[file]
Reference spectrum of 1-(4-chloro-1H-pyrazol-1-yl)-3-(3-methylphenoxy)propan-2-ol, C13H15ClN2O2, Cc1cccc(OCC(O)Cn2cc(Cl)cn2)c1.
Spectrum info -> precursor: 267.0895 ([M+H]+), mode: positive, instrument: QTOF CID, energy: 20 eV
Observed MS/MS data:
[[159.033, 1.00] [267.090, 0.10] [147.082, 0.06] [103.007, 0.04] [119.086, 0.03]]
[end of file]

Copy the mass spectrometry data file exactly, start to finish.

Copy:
Reference spectrum of 1-(4-chloro-1H-pyrazol-1-yl)-3-(3-methylphenoxy)propan-2-ol, C13H15ClN2O2, Cc1cccc(OCC(O)Cn2cc(Cl)cn2)c1.
Spectrum info -> precursor: 267.0895 ([M+H]+), mode: positive, instrument: QTOF CID, energy: 20 eV
Observed MS/MS data:
[[159.033, 1.00] [267.090, 0.10] [147.082, 0.06] [103.007, 0.04] [119.086, 0.03]]